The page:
How to patch pained and punctured paintings
In college, one of my student jobs was to stand guard in the campus art gallery, politely reminding people not to use flash photography or get too close to the paintings and sculptures. It always felt slightly silly, but this week’s incident in Taiwan was a good reminder as to why vigilance is important to the safety and preservation of art. The 12-year-old in Taiwan was clearly just unlucky, and warnings from guards might not have made a difference in sparing the still life from having a fist-sized whole punched through it. What’s a more valuable lesson is how delicate a 350-year-old oil painting can be, and the rather extreme lengths necessary to save them for future viewers.
Weathering moderate wear and tear
Even oil paintings that have been well cared for are likely to start cracking over time, due to the way the paint drys. While it takes many years (or maybe decades) for the oil to dry, it will eventually oxidize, leaving the pigment layers behind on the canvas. The cracks occur when the outer layers of paint dry before the lower layers, and one ends up being more flexible than the other. So if there’s a change in temperature and humidity that changes the tension and surface area of the canvas, wetter paint can still flex, but those tiny expansions or contractions will crack the dry paint.
Like anything else, paintings also have to content with getting dirty. Depending on the environment where they’re stored, a 200-year-old painting is likely to have dust, smoke particulate, bits of pollen, etc. all covering the surface. Most amateurs generally make things worse when they try to clean old paintings, hoping that “oil and water don’t mix” will mean soapy water will just drip right off an old canvas. Re-oiling and vacuuming also risk causing more harm than good, as you risk removing flaking paint in the process. Professionals with experience and specialized materials are really the best option.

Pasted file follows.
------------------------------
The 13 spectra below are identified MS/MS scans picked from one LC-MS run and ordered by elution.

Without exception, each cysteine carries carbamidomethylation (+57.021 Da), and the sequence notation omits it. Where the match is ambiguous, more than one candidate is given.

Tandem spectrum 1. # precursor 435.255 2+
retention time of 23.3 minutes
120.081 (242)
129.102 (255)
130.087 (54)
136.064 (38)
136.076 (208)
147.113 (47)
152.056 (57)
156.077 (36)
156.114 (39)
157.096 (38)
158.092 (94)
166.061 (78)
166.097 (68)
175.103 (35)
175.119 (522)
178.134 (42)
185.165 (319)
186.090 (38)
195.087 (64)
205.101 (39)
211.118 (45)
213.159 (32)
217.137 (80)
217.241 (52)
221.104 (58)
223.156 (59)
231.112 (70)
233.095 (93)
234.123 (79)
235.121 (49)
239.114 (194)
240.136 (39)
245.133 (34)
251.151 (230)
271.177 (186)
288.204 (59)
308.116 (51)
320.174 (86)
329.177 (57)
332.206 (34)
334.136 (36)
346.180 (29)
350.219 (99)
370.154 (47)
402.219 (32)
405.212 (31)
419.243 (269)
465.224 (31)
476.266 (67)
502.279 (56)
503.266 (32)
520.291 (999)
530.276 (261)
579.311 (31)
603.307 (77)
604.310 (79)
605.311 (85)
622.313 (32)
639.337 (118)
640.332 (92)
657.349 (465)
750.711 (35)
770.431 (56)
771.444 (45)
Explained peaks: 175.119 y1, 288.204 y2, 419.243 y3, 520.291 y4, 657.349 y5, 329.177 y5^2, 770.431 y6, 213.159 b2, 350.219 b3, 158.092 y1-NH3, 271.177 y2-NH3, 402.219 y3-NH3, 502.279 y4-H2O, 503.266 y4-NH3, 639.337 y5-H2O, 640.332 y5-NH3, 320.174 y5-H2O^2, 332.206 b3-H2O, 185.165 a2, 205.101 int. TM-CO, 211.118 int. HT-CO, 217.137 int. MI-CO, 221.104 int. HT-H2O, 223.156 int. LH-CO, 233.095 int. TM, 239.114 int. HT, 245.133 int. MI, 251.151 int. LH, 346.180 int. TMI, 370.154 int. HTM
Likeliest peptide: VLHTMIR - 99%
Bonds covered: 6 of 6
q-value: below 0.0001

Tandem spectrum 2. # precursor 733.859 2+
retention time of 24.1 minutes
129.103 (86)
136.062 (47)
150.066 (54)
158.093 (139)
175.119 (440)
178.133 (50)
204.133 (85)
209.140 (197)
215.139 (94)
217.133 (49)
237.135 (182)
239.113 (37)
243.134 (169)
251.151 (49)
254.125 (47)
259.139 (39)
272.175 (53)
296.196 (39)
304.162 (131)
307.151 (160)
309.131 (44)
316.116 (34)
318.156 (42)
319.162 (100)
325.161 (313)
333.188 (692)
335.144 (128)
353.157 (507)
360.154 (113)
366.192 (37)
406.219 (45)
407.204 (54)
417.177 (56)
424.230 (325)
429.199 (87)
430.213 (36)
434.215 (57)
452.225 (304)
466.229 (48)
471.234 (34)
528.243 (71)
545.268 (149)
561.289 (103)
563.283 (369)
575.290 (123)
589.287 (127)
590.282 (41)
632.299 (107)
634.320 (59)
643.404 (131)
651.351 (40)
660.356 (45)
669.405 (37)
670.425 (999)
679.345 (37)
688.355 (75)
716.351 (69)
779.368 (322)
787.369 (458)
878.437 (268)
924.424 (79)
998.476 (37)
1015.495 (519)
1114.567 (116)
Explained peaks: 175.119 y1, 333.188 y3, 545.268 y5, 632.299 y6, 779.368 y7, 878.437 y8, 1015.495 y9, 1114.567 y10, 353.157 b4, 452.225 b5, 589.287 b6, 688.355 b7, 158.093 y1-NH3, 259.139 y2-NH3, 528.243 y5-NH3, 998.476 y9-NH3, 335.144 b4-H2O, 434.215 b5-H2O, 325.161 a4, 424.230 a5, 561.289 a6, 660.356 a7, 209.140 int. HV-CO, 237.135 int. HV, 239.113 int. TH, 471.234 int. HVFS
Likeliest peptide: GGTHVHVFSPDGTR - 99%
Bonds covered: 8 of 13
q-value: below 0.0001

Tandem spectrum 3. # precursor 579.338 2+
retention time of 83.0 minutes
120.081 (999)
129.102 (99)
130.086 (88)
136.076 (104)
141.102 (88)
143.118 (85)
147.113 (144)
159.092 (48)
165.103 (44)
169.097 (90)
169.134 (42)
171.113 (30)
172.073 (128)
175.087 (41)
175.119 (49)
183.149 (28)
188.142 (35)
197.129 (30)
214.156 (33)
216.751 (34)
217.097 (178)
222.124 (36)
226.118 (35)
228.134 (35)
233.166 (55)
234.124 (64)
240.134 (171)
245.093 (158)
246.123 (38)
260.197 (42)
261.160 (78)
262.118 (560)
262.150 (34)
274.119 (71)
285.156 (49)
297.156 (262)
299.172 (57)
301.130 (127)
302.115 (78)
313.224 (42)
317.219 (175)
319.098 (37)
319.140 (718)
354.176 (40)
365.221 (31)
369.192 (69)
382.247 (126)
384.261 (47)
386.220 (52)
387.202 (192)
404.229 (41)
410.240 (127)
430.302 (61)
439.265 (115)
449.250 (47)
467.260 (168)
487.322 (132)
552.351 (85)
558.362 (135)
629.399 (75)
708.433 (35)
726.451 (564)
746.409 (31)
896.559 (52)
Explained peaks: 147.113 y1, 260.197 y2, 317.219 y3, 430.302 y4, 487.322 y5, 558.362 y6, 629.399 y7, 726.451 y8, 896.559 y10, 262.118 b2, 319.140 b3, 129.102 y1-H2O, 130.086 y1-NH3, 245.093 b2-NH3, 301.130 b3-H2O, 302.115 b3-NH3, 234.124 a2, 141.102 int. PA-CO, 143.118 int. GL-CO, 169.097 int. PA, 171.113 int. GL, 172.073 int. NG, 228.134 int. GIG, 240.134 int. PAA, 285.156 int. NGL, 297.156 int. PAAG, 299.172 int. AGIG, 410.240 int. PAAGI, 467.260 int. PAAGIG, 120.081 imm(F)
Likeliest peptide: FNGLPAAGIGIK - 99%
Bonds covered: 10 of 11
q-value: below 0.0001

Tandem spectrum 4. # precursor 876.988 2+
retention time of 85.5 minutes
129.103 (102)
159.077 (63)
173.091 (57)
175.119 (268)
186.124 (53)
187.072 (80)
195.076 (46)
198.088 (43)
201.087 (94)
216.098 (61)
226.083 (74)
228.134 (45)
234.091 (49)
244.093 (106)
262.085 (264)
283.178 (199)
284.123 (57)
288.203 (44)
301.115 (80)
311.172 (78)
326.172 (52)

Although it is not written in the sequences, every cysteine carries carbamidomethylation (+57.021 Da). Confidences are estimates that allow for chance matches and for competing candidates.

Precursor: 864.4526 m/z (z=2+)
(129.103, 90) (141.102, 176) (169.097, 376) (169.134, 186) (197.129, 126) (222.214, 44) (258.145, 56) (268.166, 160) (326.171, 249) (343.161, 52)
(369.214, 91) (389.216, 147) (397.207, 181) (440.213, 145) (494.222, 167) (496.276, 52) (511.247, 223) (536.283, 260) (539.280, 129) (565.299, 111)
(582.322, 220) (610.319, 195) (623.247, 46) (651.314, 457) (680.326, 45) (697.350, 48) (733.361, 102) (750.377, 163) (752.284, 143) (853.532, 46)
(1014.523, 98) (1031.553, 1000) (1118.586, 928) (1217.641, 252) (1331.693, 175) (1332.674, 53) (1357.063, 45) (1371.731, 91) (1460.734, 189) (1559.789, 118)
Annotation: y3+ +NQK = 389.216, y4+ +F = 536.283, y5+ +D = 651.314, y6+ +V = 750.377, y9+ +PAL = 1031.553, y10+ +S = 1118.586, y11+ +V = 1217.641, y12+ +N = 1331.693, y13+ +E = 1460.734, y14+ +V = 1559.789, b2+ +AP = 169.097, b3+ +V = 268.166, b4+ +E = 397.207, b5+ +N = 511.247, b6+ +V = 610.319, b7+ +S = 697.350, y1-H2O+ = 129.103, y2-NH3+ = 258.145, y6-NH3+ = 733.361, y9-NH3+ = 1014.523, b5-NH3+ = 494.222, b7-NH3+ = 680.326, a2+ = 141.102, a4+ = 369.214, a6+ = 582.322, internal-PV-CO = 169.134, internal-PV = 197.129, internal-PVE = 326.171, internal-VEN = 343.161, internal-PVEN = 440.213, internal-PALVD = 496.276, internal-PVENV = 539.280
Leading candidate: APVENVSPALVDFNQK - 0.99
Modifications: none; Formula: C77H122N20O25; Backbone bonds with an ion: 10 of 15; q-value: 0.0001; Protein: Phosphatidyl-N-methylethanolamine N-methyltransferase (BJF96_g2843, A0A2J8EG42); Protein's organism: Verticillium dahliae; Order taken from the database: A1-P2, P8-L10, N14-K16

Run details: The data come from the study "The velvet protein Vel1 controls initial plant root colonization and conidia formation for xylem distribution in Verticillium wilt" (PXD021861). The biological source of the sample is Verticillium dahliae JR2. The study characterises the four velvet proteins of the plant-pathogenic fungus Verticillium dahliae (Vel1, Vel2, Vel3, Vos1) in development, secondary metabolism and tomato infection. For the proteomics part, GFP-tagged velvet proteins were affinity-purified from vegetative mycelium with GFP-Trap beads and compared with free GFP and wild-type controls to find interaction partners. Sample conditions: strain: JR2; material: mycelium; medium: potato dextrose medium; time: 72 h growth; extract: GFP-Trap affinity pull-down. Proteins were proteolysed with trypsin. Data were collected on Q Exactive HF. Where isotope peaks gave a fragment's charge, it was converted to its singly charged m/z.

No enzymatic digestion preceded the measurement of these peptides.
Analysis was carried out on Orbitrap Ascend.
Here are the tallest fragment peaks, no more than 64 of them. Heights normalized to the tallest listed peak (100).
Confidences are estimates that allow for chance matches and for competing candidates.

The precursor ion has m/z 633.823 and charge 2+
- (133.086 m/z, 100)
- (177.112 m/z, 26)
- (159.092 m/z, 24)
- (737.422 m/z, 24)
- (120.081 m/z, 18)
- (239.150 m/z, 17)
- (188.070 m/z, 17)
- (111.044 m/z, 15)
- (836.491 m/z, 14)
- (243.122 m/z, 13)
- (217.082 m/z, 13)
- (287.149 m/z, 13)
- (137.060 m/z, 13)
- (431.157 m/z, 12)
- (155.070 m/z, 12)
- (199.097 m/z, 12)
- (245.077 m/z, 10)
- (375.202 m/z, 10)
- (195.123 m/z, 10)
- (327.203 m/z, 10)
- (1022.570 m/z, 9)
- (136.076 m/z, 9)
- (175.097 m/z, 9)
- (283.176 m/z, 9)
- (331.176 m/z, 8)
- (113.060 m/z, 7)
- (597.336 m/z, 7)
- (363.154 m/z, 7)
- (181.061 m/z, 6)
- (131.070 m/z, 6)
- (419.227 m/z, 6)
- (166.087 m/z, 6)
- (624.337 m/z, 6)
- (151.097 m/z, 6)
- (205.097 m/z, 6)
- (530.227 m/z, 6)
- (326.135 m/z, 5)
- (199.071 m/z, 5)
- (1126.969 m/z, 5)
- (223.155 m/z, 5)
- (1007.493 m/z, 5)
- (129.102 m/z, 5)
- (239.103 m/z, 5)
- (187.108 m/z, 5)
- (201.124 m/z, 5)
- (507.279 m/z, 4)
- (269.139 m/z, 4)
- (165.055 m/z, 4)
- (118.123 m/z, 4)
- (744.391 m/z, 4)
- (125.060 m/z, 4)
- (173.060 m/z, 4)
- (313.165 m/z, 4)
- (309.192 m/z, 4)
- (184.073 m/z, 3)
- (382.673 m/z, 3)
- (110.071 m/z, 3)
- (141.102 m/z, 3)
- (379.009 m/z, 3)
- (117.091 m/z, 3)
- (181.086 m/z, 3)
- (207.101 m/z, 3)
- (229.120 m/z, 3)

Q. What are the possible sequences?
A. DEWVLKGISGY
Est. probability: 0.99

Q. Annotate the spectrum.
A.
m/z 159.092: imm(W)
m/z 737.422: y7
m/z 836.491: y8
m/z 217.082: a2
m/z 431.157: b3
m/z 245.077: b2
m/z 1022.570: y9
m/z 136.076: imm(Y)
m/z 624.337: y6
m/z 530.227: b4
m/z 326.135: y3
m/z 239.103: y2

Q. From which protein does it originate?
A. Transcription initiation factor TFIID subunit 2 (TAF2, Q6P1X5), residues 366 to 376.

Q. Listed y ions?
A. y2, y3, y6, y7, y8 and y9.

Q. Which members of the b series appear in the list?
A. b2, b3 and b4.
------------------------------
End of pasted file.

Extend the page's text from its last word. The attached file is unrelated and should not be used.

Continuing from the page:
Fusing flayed fibers
If the canvas itself is damaged, such as with the fist-sized hole punched through Paolo Porpora’s Flowers in Taiwan, the canvas needs to be mended before the paint can be restored. For smaller budgets, you can glue a patch on the back of the whole or rip, then paint along the rip to try and match the strokes and texture of the original image. Flowers is likely to receive a more pain-staking process, where threads in the canvas will be individually aligned and fused with a sort of heat gun. Once the rip is closed, a backing or lining is usually applied to the whole canvas to help bear the weight and tension of the painting. Experts can then try to match the original painting in both color and sheen, as mismatched varnish will be obvious under most lighting conditions.
The goal of such repairs is usually to ensure the painting can still be viewed and enjoyed in the future, versus being completely indistinguishable from the original in order to trick potential buyers. In some cases, that may not even be a problem— developer Steve Wynn put his elbow through Picasso’s Le Rêve, but still managed to sell the painting for $155 million. Still, it’s probably best to just watch your step and give the art some space the next time you’re in a gallery.
Source: Boy trips in museum and punches hole through painting by Oliver Holmes, The Guardian